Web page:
Passo San Pellegrino is a location particularly suited to fans of history, who marked the occasion of the centennial of World War One with a desire to discover and visit the symbolic places that formed the background for high altitude battles between Italian and Austrian-Hungarian soldiers. Just a few kilometres from Moena, between the Cime di Costabella, the Alta Via Monzoni, Cima Bocche and the Col Margherita, there are lots of itineraries which provide a walk through a veritable open air museum featuring the remains of barracks, tunnels, trenches and military outposts.
This summer a walk in Passo San Pellegrino following in the footsteps of the First World War will be even more exciting, considering the important discovery made in the last few days by Livio De Francesco, President of the association “Sul fronte dei ricordi” – “On the remembrance front” – which for more than 30 years has been committed to the maintenance and preservation of trenches, outposts and trails used by the armies on these mountains during the Great War.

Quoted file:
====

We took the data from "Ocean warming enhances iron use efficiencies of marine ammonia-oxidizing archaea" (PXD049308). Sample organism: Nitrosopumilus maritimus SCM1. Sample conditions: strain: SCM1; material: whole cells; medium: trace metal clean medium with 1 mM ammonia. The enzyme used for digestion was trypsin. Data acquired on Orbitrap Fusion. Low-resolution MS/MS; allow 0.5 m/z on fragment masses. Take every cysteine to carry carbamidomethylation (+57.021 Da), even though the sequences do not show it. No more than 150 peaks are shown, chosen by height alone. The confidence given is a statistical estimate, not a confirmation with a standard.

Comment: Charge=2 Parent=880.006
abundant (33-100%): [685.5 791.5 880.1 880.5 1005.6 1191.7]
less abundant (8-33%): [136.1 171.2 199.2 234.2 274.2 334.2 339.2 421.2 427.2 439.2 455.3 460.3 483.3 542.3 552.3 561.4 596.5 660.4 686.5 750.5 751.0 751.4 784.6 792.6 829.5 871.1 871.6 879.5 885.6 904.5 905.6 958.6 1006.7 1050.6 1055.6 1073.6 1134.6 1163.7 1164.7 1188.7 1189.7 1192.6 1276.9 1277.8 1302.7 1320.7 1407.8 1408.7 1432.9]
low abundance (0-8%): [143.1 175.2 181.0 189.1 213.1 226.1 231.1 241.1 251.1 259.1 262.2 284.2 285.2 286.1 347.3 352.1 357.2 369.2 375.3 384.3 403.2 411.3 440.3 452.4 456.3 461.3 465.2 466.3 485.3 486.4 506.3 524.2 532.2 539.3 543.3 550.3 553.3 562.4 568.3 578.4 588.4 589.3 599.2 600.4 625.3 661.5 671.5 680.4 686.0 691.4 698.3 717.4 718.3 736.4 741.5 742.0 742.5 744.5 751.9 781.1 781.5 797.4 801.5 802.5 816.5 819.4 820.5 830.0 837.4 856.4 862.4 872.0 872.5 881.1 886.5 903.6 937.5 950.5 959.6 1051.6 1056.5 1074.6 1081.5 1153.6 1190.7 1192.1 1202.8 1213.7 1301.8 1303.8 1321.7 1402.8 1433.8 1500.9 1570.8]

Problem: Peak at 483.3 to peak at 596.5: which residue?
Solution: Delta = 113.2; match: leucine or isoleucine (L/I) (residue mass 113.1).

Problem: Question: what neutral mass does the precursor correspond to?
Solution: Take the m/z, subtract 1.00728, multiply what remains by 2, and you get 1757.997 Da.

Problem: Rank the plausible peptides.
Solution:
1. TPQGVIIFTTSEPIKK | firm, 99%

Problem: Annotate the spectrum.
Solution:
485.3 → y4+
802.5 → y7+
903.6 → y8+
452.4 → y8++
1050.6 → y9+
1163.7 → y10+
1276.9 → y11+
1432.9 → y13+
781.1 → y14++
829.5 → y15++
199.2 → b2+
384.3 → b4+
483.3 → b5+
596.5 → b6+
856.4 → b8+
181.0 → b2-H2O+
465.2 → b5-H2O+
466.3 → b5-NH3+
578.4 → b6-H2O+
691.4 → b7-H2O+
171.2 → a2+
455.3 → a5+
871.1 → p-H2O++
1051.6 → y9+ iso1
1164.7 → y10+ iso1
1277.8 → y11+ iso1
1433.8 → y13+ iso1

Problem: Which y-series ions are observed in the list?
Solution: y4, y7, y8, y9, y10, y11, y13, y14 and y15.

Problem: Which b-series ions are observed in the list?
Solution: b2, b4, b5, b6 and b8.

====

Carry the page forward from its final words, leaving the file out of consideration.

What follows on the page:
In fact, the perfectly preserved skeletal remains of an Alpine soldier were found and retrieved from a dangerous and rocky area of the Creste di Costabella. “I have no doubt that it’s an Italian soldier. This is where the 56th division operated. I could detect it from everything we found around the skeleton: remains of boots, munitions for a ’91 model rifle, a Sipe hand grenade and the little grappling hook which served to attach the ladder rails used in assaults. He was a young man, strong; the enamel on his teeth is in excellent condition. He was at least one metre eighty tall. There are definitely many others buried under these rocks, he wasn’t alone” declared De Francesco.
Many clues lead to the conclusion that he died during the Italian attacks of June-July 1915. “At that time the Italian commanders were trying to secure themselves the highest peaks and crests, which meant control of the Val Cordevole and which could open an eventual path of advancement towards Bolzano,” says Michele Simonetti-Federspiel, an expert on local history and curator for the museum called “Museo della Gran Vera” in Moena. “This soldier was probably together with a platoon of attackers. The grappling hook was used to attach metal rungs to the steep rock and facilitate the assault of fellow soldiers following him.”